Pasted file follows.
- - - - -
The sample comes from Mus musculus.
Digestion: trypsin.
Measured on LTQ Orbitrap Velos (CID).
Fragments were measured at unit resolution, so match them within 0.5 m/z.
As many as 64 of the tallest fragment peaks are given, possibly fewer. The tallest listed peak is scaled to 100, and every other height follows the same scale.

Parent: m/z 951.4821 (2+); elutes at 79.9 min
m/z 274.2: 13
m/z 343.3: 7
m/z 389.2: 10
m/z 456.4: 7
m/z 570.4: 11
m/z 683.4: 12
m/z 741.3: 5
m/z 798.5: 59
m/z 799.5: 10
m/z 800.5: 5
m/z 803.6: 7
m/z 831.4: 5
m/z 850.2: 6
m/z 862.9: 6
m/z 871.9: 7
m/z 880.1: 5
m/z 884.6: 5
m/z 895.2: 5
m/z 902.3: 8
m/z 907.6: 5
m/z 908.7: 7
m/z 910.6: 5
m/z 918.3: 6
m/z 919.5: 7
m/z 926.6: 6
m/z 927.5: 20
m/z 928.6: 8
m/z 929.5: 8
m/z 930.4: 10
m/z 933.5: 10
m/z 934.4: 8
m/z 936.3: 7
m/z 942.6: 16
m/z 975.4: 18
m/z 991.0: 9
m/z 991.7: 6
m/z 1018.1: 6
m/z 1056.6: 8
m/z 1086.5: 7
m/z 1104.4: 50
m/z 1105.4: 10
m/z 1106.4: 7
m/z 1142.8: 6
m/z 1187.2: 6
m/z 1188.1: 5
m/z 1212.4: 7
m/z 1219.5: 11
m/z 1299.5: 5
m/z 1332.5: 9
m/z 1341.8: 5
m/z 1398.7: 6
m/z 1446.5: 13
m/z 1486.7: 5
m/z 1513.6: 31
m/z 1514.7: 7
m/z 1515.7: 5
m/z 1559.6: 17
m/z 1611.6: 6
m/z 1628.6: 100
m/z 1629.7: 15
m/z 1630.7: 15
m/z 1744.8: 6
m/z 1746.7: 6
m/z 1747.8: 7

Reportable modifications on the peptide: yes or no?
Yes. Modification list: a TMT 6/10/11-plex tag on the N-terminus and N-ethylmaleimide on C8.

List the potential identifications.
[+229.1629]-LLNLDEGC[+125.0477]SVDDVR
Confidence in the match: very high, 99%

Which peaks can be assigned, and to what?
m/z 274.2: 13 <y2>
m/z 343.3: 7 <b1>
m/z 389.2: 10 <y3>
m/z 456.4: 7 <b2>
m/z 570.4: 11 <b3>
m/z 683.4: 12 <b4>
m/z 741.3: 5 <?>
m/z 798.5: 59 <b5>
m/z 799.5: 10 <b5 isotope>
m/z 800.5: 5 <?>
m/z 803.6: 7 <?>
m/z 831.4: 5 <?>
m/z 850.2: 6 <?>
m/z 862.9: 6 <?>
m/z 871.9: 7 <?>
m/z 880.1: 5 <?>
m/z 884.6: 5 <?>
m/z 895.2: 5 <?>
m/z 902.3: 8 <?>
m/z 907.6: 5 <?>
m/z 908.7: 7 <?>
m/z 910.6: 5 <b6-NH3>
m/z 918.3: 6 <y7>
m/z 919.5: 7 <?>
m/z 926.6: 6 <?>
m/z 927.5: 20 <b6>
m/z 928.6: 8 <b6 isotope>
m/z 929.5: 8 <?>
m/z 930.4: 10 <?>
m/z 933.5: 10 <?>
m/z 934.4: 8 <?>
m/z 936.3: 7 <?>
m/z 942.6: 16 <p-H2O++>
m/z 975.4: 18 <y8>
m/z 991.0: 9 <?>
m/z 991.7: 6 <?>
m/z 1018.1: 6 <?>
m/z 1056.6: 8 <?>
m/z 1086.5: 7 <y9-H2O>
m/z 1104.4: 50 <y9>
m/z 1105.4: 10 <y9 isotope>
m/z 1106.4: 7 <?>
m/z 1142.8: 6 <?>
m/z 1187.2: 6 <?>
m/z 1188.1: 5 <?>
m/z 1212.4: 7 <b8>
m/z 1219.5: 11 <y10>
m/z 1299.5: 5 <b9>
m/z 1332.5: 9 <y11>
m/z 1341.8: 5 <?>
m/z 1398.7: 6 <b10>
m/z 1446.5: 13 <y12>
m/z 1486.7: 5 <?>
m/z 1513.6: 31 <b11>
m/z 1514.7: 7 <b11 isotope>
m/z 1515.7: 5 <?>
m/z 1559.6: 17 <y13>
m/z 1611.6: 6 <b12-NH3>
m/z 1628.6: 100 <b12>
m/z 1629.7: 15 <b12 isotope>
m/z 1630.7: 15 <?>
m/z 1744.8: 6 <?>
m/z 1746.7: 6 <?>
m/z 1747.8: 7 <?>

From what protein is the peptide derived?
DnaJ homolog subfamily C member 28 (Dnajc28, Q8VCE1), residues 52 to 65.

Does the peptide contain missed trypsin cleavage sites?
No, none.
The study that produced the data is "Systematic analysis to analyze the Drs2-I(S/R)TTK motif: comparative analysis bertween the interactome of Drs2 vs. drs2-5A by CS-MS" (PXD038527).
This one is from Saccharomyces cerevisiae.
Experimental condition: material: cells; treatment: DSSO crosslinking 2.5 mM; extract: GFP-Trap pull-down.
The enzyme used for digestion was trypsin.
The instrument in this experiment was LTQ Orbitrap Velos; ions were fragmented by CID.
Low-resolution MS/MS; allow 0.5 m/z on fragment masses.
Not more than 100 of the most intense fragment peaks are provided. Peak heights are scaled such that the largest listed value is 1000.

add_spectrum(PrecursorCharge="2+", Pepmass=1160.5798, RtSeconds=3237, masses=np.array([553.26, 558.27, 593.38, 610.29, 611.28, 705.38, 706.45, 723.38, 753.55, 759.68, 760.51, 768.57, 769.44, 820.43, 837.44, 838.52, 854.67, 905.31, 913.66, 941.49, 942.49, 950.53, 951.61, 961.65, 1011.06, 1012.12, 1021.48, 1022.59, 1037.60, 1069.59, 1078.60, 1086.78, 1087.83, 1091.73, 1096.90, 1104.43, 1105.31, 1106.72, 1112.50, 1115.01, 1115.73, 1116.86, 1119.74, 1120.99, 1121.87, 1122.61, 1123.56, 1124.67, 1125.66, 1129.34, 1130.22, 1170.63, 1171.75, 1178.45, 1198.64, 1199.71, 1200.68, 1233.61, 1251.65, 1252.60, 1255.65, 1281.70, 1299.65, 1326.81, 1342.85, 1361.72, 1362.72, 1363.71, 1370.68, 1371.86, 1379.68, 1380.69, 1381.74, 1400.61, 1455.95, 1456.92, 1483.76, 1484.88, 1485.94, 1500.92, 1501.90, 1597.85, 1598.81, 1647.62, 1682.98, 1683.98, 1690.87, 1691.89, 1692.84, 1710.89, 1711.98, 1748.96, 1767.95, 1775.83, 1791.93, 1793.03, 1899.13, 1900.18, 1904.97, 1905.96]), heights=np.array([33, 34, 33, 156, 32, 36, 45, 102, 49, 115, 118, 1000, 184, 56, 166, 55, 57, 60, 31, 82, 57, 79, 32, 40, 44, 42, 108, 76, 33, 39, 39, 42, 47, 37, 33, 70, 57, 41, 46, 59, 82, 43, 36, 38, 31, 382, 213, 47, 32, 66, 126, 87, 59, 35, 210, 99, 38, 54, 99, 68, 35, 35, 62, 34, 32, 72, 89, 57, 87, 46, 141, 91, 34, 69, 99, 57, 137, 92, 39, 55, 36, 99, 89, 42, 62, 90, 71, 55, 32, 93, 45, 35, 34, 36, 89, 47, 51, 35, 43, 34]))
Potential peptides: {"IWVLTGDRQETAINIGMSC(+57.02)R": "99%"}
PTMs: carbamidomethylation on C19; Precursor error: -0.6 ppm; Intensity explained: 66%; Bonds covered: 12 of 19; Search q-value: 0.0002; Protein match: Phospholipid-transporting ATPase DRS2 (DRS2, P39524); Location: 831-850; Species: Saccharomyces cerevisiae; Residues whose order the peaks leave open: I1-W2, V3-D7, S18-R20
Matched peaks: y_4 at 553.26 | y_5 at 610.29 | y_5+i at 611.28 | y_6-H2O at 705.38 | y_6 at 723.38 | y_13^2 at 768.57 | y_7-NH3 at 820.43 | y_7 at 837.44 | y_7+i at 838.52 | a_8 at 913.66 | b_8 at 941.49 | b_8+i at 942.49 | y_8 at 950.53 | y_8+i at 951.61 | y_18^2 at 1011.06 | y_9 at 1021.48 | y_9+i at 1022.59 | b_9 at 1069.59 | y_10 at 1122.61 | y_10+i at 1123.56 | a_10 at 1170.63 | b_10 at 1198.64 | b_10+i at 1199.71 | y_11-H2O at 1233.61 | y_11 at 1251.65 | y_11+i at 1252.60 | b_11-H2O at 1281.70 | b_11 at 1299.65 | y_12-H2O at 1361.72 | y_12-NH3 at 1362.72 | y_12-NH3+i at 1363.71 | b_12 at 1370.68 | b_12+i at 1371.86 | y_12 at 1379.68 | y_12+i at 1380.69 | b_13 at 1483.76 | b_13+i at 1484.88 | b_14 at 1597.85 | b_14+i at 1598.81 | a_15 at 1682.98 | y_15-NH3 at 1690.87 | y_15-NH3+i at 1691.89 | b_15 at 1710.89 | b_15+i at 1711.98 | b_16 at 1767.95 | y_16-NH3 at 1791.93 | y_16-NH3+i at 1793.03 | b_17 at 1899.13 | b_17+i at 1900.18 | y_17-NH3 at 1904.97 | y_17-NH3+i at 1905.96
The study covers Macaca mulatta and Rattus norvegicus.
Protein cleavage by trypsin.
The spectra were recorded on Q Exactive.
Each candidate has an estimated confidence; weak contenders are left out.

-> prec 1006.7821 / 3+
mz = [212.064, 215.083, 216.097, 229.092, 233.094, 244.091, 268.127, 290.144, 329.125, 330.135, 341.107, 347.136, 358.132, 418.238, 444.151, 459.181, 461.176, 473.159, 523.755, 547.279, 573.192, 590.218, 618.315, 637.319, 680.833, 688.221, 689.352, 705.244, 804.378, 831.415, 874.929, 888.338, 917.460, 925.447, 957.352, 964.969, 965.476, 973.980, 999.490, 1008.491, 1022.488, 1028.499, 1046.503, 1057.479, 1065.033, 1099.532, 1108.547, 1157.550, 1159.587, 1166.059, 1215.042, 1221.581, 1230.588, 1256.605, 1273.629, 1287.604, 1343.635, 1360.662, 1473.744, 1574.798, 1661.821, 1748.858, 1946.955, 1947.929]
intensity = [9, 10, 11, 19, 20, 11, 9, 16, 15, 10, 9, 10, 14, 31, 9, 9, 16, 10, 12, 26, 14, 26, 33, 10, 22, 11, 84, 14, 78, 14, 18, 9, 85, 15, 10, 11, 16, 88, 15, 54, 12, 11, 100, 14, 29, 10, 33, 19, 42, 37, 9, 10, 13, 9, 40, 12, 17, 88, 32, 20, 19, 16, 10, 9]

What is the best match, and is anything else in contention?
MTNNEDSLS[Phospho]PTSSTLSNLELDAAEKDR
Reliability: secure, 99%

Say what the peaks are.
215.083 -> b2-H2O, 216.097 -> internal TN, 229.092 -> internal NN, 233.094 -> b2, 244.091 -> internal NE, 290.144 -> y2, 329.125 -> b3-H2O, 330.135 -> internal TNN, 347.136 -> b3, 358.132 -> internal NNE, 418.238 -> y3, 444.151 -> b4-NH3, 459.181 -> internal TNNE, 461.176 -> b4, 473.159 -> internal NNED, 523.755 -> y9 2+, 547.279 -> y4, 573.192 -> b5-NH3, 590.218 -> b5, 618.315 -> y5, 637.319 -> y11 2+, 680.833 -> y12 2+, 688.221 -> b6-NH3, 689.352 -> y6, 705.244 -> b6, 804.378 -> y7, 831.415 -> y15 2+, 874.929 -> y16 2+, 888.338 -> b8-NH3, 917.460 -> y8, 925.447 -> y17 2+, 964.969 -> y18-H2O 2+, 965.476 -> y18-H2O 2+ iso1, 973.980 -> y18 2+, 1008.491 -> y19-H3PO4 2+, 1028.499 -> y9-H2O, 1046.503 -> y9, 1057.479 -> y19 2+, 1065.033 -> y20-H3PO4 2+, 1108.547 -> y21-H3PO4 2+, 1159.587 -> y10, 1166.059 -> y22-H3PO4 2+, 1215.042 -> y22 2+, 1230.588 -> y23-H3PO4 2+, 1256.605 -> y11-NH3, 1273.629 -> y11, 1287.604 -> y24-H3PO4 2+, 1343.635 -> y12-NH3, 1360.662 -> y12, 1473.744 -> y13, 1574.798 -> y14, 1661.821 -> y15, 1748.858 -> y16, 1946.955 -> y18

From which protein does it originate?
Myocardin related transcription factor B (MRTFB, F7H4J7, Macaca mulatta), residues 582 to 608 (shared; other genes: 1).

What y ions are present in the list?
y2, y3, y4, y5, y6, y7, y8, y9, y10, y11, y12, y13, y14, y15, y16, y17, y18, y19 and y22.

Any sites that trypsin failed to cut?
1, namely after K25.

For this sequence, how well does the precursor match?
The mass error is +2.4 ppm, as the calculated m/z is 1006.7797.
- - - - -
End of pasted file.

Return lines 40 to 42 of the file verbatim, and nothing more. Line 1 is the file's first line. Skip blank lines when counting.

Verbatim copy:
m/z 975.4: 18
m/z 991.0: 9
m/z 991.7: 6